GSA fetes FTS 2001 early birds
- By Paula Shaki Trimble
- Nov 06, 2000
As the Dec. 6 deadline for the transition to the FTS 2001 telecommunications
contract approaches, the General Services Administration honored more than
half of the 165 federal customers for crossing the finish line early.
A ceremony in Washington, D.C., on Monday hailed 89 small agencies for
successfully switching their telecommunications circuits to those provided
by MCI WorldCom or Sprint.
Frank Lalley, assistant commissioner for service delivery in GSA's Federal
Technology Service, said the agencies also met loftier goals of the $1.5
billion contract, including:
* Creating more choices.
* Offering commercial services and negotiating lower prices for federal
* Stimulating competition in the local and long-distance telecommunications
In general, agencies that have not completed the transition to FTS 2001
are still switching remote sites and very large data networks and hub sites,
Lalley said. A large frame-relay data network could take 90 to 120 days
to implement, while a voice network could be done in a matter of days, he
said. Some voice networks, such as toll-free call centers, are more complex,
Robert Bubniak, acting chief information officer of the Department of
Veterans Affairs and chairman of the Interagency Management Council for
FTS 2001, stressed the complexity of switching long-distance voice and network
"They didn't just move over like-for-like services," Bubniak said. Agencies
evaluated the technical options and contract options, then picked a contractor
and worked in partnership with the contractor to find the best route to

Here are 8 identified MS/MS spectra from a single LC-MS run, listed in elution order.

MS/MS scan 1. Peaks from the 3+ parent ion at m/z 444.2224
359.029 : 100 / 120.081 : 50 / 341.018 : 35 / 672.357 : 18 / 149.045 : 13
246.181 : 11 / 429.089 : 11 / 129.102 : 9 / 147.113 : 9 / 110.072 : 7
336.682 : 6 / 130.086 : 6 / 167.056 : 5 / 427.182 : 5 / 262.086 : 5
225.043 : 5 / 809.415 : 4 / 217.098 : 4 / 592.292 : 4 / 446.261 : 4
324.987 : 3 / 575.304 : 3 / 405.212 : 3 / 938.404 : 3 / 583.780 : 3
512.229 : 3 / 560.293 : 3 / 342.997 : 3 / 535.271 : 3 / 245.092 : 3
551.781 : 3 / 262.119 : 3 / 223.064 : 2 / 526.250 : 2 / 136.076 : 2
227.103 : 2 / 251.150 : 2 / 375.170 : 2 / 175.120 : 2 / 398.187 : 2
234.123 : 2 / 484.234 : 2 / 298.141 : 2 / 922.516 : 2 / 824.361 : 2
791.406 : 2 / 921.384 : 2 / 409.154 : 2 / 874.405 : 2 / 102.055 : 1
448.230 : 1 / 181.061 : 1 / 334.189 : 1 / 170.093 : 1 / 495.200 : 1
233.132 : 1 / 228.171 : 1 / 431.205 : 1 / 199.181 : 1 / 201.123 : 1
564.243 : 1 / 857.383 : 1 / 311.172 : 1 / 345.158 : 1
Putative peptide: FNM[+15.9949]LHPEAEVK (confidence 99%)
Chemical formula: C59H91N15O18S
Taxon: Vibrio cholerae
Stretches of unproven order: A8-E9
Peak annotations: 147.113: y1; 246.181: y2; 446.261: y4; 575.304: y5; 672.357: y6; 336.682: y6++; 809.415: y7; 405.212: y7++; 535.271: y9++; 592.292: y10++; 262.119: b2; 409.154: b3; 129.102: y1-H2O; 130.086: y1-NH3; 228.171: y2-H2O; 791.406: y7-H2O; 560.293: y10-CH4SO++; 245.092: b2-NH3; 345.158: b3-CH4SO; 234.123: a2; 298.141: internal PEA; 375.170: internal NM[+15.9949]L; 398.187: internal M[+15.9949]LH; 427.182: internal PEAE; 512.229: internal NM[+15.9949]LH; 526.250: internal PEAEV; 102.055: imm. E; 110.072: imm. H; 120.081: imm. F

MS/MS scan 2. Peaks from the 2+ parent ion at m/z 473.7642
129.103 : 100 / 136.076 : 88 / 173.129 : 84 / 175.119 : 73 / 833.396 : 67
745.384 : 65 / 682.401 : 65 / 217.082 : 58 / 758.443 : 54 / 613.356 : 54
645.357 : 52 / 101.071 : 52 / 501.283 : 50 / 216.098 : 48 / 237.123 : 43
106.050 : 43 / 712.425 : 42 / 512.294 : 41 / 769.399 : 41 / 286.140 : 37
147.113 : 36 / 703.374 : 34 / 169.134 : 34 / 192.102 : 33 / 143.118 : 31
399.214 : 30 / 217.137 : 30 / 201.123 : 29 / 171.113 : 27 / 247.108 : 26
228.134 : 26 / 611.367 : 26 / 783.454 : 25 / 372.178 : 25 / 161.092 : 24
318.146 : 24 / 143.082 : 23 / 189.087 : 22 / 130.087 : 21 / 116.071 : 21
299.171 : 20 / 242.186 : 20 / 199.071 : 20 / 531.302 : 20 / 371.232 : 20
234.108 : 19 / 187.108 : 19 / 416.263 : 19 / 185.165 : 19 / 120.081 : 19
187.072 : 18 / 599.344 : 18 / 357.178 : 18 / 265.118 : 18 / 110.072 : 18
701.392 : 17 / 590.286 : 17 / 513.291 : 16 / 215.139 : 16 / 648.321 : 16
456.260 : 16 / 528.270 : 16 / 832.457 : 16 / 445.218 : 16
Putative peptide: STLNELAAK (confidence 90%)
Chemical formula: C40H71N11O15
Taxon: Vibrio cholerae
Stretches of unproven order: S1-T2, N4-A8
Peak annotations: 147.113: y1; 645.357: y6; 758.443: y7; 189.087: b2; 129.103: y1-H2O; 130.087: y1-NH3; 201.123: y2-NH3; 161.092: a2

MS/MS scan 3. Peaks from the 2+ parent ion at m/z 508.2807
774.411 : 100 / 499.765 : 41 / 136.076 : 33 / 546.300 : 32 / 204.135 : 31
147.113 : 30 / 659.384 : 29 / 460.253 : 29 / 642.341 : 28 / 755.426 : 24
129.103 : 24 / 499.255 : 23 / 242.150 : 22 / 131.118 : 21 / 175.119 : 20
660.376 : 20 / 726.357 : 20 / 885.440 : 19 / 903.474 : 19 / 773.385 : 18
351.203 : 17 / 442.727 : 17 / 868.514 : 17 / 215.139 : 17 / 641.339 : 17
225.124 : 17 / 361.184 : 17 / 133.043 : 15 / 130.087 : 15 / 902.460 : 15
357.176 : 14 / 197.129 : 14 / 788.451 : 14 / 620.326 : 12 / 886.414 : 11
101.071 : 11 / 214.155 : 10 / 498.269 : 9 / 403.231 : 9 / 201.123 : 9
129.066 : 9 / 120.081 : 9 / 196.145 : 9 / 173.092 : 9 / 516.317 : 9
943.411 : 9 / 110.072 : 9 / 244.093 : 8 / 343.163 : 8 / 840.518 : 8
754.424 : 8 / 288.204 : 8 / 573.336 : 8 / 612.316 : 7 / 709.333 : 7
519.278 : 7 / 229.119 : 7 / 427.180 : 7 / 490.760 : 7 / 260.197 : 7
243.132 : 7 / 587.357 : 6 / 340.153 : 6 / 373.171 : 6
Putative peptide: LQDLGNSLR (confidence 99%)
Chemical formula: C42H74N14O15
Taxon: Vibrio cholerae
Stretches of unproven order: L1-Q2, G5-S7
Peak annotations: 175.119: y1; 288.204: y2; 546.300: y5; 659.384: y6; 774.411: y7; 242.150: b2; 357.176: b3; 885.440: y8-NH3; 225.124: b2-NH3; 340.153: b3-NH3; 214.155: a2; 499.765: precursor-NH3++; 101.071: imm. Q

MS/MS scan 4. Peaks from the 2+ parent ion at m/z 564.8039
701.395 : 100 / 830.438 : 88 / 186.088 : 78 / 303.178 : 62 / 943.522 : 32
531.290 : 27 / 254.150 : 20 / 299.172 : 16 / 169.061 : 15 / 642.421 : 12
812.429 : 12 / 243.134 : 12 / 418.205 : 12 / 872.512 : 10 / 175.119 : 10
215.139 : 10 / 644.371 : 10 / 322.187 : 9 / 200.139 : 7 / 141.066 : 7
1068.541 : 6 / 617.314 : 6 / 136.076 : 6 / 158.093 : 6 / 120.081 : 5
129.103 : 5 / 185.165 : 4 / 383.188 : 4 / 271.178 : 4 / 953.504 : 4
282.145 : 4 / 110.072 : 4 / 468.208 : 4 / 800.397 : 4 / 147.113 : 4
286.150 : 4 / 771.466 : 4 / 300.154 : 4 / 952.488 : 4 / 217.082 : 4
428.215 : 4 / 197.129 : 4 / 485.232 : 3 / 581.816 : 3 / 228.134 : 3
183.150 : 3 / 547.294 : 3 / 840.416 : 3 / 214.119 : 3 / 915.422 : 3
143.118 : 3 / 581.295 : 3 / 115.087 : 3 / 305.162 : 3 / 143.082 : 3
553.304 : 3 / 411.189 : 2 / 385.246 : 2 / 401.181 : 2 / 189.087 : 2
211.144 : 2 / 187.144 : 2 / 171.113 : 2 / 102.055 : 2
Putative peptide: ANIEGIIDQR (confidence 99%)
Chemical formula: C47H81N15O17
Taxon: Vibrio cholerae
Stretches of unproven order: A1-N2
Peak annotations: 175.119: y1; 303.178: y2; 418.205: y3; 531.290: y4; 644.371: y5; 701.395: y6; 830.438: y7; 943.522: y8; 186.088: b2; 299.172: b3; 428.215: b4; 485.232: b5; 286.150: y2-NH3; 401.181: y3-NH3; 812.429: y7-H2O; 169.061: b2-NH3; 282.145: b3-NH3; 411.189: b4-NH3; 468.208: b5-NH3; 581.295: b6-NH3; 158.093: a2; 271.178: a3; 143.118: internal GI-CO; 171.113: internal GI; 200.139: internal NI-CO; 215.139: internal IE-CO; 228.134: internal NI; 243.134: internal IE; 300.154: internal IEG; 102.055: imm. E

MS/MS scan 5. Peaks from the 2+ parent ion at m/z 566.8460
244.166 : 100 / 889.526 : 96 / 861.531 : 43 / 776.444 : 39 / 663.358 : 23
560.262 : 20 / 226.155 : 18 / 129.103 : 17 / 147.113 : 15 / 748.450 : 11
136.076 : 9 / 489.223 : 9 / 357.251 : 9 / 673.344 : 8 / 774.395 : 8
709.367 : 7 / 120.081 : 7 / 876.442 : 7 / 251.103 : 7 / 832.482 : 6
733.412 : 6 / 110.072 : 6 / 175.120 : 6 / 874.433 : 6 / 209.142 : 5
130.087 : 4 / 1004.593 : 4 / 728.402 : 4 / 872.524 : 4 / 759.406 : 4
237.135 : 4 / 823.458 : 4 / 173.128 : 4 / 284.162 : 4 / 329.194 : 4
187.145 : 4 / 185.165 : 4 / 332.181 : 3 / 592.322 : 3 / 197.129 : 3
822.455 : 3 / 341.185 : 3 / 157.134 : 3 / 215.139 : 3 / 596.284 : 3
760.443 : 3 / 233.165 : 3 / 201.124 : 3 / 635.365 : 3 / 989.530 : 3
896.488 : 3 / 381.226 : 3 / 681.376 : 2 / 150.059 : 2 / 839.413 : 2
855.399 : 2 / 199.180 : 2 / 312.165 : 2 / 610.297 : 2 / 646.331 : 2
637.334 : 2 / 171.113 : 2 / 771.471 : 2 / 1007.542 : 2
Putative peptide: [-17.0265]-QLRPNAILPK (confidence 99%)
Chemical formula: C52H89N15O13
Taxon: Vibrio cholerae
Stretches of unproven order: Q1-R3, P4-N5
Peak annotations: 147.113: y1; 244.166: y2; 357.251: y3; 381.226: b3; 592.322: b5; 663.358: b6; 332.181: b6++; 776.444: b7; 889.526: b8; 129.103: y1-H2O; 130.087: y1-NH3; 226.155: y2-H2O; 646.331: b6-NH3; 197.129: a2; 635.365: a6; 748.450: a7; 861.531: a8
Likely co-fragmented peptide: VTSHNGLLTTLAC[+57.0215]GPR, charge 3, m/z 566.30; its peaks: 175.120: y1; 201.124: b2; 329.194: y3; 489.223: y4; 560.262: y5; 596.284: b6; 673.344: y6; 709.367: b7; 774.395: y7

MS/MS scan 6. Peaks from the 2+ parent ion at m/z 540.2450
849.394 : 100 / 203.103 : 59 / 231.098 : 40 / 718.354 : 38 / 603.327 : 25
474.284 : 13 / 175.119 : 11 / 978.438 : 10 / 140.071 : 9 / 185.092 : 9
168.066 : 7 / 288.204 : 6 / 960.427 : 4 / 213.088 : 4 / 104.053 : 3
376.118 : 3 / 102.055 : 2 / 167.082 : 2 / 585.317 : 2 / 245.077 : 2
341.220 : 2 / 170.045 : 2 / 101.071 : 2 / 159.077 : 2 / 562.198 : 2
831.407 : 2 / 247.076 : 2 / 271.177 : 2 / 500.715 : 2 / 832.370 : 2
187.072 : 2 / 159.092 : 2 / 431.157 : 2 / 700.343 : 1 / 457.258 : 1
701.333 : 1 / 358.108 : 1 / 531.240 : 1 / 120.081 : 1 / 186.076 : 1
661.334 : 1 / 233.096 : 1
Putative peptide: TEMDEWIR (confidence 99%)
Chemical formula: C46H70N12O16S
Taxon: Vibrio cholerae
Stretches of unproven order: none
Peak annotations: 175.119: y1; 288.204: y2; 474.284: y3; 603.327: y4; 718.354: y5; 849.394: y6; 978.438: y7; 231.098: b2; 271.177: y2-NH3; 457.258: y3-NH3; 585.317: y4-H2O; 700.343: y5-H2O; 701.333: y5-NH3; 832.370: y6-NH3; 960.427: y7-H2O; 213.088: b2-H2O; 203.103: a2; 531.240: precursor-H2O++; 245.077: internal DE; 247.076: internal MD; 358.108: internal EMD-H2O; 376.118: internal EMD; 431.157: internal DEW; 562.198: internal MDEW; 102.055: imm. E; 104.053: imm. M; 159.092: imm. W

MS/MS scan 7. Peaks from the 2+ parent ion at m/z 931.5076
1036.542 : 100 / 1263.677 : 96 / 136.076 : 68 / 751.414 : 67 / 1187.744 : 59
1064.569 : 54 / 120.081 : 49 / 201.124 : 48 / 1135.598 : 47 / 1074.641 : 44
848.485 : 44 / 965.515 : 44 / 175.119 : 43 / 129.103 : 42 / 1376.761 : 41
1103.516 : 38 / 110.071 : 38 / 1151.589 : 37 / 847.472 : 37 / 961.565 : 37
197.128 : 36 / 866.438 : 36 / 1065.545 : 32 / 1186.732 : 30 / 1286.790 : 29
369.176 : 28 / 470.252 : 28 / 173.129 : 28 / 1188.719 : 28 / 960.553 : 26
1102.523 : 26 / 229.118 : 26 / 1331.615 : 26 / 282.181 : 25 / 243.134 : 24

transition, he said.
"The hallmark of the entire transition effort to date has been the teaming,"
FTS 2001 is different from its predecessor, FTS 2000, Lalley said, because
it offers the agencies choices about what services and what providers they
want to use.
GSA already is looking to the future of FTS 2001. In the next couple
of weeks, GSA will create a plan for crossing local telecommunications contracts
from the Metropolitan Area Acquisition program with FTS 2001, said Sandra
Bates, GSA's FTS commissioner. In some cases, agencies may be able to use
their long-distance provider for local services.
"We're confident there are companies that can do both," Bates said.
As a result, Bates expects to have multiple and overlapping contracts that
will not require a huge transition like FTS 2001, she said. Agencies will
transition services only when they need to.
GSA also is exploring the best ways to offer emerging technologies and
merge IT and networking, which have traditionally been separate businesses.
John Johnson, who was recently appointed FTS assistant commissioner for
service development, will lead that effort.